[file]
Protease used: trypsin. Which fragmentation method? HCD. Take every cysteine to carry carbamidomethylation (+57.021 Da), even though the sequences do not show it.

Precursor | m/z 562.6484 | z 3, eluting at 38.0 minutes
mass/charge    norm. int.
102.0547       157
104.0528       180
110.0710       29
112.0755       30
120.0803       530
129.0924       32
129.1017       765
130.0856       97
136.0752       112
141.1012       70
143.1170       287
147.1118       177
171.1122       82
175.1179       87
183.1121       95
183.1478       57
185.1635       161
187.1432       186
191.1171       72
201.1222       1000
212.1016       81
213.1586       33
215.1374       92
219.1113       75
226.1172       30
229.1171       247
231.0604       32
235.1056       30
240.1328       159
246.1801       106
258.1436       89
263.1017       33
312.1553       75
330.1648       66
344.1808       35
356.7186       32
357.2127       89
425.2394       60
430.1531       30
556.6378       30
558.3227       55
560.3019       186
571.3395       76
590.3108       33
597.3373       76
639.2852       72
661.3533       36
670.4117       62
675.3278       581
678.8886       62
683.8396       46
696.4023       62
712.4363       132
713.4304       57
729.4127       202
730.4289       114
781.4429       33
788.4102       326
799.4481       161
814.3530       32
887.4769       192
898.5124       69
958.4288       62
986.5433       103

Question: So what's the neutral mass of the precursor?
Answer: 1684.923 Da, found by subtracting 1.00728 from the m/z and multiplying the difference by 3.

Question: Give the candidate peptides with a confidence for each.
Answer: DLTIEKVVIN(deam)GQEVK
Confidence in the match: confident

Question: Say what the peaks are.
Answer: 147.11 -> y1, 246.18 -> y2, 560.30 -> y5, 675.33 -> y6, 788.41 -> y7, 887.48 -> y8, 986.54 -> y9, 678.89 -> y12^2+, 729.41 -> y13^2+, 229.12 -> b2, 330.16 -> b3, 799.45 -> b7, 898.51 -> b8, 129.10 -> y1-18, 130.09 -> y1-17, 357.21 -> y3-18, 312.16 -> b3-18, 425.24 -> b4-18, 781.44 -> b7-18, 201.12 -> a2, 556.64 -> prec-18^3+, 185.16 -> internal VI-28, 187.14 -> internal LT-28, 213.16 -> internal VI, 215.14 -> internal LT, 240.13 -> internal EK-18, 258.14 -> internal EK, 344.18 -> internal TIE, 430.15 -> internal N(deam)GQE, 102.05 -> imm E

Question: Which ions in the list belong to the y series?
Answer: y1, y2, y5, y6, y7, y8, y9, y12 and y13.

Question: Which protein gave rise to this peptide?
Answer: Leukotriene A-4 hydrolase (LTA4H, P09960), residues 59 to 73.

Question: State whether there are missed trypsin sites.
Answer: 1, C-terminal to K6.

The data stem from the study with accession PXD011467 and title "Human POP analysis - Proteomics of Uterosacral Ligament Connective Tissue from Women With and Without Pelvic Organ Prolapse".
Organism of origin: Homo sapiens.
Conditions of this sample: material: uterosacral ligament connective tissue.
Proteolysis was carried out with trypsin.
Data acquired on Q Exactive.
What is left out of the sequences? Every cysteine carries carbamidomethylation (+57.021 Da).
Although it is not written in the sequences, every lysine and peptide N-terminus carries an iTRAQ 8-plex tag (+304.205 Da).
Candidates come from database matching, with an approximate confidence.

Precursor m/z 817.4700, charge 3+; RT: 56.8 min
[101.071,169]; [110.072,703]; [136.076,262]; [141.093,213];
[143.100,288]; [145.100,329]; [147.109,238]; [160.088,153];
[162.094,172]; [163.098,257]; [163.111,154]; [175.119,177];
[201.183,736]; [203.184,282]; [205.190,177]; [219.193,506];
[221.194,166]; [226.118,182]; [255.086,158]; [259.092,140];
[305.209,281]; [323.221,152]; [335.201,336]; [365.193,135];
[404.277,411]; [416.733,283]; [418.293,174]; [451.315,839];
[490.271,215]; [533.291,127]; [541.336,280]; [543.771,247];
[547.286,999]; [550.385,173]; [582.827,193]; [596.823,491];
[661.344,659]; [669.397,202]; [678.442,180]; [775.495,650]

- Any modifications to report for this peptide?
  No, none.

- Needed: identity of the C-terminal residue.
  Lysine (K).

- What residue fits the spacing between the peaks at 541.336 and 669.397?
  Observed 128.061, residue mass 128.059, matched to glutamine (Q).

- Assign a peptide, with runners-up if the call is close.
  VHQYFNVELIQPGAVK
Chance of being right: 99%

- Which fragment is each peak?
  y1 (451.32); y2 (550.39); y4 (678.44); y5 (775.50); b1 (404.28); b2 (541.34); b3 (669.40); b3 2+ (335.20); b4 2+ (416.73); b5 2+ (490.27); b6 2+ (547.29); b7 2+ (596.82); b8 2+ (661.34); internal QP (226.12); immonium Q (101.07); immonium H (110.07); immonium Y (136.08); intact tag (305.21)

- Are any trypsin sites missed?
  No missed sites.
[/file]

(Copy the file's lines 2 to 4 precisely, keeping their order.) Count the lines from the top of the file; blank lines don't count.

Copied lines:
Precursor | m/z 562.6484 | z 3, eluting at 38.0 minutes
mass/charge    norm. int.
102.0547       157